What Is Comparative Negligence, and What Does It Mean for My Missouri Personal Injury Case?

People use the term “accidents” to describe situations where someone sustains an unintentional injury, but few accidents are truly random or blameless. In most cases, someone caused an accident through their careless or reckless actions, and they should bear the blame for the injured party’s losses. But what happens when someone contributes to their own injuries in an accident?

When someone injured in a Missouri accident bears some of the fault for what happened, the concept of comparative negligence comes into play. Anyone with a Missouri personal injury case must understand this concept, and that’s the topic of this blog. The Clayton, Missouri, injury attorneys at Holland Injury Law have a deep understanding of comparative negligence and can explain how it may apply to your case. 

Basics of Comparative Negligence

Comparative negligence comes into play when more than one person bears responsibility for an accident. Because the negligent party in an accident is legally and financially liable for the injured party’s losses, it makes sense that each party should pay for their share of any losses.

We can use a practical example to illustrate how comparative negligence works. For instance, car accidents in Missouri often involve comparative negligence because drivers sometimes contribute to their own injuries in a crash, even if they didn’t mean to. Suppose a distracted driver collides with another car, but the second driver is speeding. In this scenario, the distracted driver might bear most of the responsibility for the crash, but the speeding driver also contributed to their injuries.

Because both drivers played a role in the crash, they each bear some liability for any injuries the collision caused. In this situation, the drivers’ insurance companies or the courts would have to determine each driver’s level of liability to see which driver owes the other compensation and how much they should pay.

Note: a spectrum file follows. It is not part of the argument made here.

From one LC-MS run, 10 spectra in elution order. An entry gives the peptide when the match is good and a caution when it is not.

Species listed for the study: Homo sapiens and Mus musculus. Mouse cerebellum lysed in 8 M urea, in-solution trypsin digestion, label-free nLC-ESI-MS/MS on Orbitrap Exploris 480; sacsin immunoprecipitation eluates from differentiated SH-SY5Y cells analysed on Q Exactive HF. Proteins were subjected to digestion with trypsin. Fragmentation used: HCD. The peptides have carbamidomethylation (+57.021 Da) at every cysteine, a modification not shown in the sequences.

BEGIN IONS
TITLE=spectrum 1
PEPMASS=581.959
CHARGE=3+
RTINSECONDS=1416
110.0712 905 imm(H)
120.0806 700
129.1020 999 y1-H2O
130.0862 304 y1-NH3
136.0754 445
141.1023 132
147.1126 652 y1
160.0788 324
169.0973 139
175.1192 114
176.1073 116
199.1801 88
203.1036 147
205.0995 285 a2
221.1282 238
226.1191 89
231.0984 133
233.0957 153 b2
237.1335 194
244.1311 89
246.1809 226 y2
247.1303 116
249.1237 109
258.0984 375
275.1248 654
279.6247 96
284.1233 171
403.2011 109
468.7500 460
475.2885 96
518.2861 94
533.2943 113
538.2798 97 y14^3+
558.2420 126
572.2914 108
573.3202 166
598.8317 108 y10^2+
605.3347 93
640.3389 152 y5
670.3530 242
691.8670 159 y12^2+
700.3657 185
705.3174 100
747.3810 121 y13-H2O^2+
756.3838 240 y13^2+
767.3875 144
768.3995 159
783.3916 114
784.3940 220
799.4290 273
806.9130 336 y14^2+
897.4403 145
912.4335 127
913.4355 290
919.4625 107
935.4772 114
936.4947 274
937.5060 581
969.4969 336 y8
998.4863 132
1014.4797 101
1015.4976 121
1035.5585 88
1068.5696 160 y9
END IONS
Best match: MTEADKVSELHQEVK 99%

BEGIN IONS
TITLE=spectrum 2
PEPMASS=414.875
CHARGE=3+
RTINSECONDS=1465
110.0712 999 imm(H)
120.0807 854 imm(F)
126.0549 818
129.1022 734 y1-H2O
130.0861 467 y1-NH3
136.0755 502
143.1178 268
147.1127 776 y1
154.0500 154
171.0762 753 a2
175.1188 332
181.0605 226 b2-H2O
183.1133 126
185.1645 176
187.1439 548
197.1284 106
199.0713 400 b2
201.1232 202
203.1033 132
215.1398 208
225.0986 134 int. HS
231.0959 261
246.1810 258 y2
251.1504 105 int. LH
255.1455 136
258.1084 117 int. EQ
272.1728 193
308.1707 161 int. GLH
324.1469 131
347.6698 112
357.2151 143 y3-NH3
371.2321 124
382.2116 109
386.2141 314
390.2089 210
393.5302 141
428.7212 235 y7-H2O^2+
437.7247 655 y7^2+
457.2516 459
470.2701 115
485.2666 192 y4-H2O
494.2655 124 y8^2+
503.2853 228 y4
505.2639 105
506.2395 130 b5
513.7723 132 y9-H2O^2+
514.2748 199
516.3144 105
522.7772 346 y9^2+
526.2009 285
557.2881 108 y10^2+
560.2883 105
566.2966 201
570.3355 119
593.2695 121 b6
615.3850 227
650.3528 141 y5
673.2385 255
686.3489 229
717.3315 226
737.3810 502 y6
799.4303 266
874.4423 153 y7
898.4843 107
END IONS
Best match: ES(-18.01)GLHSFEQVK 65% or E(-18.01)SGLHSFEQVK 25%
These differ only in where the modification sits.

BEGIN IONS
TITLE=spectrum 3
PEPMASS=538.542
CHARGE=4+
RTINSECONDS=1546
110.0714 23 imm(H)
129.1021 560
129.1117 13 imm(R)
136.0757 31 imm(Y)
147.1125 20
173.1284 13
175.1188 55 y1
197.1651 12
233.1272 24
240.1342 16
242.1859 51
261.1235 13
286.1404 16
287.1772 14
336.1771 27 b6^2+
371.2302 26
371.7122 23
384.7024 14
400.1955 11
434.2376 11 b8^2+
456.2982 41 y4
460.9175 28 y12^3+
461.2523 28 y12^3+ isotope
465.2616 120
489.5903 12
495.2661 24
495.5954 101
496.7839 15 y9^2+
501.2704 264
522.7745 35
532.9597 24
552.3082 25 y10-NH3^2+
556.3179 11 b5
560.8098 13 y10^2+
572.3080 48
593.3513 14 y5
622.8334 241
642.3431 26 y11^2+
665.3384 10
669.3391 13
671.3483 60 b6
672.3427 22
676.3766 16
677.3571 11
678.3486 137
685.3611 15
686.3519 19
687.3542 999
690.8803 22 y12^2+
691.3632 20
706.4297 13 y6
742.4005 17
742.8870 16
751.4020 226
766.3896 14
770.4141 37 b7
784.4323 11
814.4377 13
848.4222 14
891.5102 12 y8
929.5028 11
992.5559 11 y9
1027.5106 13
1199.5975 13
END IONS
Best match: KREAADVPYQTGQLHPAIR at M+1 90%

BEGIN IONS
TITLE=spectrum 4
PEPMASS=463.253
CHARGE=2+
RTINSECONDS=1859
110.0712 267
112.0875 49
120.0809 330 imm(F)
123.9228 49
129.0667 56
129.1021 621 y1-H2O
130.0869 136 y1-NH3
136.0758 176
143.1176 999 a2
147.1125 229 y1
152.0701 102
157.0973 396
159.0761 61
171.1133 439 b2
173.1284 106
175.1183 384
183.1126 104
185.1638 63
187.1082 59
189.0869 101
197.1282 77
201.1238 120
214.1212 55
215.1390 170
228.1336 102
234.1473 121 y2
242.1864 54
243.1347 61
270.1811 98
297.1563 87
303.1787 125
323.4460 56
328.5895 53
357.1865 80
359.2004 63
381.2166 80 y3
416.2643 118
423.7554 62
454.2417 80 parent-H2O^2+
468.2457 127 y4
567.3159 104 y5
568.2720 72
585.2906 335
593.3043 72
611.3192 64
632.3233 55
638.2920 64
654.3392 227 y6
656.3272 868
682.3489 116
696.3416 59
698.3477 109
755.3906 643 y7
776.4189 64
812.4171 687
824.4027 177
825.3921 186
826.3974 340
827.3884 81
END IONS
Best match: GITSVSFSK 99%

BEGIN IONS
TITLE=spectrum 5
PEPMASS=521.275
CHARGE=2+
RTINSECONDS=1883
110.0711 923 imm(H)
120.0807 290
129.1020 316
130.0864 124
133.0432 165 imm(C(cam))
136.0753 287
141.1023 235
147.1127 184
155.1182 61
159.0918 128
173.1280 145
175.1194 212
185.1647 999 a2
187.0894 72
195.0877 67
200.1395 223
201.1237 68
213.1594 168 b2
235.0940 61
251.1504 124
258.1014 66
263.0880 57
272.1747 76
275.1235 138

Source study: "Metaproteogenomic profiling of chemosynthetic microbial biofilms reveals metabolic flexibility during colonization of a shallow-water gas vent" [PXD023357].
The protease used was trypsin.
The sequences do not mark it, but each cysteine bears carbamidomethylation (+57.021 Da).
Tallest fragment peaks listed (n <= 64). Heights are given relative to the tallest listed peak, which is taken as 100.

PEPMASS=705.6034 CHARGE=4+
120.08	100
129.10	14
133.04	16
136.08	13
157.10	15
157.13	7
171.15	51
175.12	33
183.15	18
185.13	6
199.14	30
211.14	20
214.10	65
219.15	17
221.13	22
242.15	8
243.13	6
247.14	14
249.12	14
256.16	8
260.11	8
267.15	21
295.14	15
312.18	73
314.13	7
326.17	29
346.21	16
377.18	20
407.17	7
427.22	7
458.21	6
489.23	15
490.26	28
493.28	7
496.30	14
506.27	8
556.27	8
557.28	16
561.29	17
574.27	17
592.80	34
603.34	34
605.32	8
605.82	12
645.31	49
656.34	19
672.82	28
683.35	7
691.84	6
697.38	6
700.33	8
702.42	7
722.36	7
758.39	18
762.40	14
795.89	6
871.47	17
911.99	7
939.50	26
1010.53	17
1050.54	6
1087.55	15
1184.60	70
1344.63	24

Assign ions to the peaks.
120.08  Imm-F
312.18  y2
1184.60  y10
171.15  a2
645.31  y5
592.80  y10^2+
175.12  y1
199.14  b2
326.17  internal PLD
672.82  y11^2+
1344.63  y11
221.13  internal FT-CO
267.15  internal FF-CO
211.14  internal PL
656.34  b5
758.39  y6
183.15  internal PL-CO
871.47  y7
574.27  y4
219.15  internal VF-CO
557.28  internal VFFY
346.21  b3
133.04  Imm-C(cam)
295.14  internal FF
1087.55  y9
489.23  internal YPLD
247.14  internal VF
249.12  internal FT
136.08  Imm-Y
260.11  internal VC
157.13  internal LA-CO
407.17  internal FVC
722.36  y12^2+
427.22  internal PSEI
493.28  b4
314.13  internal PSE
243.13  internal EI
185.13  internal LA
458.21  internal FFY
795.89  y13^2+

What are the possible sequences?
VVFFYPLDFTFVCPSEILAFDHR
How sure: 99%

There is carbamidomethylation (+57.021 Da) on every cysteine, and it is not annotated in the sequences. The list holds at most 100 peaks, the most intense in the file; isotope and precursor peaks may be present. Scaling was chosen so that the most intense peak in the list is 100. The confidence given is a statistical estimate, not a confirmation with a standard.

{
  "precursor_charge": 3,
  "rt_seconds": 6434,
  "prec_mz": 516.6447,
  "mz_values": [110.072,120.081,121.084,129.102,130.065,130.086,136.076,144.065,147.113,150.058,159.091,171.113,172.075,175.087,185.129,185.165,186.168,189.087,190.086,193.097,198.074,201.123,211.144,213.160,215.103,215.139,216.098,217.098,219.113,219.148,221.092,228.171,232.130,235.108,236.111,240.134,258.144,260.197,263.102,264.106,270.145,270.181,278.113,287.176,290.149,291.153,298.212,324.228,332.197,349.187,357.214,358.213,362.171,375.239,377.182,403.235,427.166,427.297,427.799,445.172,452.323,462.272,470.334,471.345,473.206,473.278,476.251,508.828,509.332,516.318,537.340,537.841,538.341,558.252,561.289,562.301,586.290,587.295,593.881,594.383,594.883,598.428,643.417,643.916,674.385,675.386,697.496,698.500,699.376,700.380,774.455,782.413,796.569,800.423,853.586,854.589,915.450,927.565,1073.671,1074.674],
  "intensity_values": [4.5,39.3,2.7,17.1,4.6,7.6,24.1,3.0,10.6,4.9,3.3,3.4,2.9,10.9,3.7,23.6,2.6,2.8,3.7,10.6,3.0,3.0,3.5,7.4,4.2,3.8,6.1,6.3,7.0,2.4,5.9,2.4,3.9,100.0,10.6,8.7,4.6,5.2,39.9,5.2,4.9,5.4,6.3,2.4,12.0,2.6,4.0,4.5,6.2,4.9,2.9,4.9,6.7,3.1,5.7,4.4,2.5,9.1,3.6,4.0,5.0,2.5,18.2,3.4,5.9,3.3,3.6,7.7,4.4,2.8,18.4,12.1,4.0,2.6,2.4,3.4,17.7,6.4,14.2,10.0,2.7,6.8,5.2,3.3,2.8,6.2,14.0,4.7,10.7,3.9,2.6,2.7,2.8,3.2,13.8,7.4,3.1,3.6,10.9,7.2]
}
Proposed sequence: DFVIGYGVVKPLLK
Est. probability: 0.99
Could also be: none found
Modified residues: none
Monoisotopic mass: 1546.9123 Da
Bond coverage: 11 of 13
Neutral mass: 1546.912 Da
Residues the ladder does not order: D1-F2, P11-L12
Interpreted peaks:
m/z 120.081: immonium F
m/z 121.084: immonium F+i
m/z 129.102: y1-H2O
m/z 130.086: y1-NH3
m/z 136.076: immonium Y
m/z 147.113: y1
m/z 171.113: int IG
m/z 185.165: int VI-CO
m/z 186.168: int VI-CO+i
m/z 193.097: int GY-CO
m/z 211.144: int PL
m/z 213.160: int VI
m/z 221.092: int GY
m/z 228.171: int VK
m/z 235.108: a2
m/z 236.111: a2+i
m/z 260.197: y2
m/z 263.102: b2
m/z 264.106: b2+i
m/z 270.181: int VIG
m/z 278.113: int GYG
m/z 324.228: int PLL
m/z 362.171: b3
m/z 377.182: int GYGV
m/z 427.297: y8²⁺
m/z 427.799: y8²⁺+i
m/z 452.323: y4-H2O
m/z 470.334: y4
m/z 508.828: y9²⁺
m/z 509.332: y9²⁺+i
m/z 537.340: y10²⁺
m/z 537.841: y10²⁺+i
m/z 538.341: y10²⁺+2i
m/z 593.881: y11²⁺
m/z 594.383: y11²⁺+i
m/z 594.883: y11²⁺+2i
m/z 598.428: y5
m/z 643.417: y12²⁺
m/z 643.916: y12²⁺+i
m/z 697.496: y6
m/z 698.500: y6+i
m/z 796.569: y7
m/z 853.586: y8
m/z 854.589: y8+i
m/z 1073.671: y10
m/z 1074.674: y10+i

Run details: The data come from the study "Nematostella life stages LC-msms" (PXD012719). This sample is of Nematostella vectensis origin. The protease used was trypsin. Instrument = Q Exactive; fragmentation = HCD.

Comparative Negligence in Missouri Personal Injury Claims

Missouri uses a type of comparative negligence called pure comparative negligence. This means that as long as someone is not wholly responsible for their injuries in an accident, they can demand compensation from the other party, even if the injured party bears most of the fault for what happened. However, if someone contributed to their own injuries in an accident, their compensation is reduced by their degree of fault. For example, if a driver’s losses from an accident add up to $50,000 but they bear 10 percent of the responsibility for the crash, they would only be entitled to money for 90 percent of their compensable losses, or $45,000.

How an Experienced Missouri Personal Injury Attorney Can Maximize Your Compensation

Comparative negligence allows for flexibility in complicated personal injury claims, but you could lose a significant portion of your compensation if you are found partly liable for an accident. Our Missouri personal injury lawyers can gather evidence to minimize your degree of fault and help you recover fair compensation. We can also handle negotiations with the insurance companies and counter their tactics to blame you for what happened. If necessary, we can take your case to court and tell your story to a judge or jury.

You deserve fair compensation after an accident, and Holland Injury Law is here to protect your rights and shoulder your legal burdens. Call us today at (314) 888-7888 or complete our contact form for a free consultation with a personal injury lawyer.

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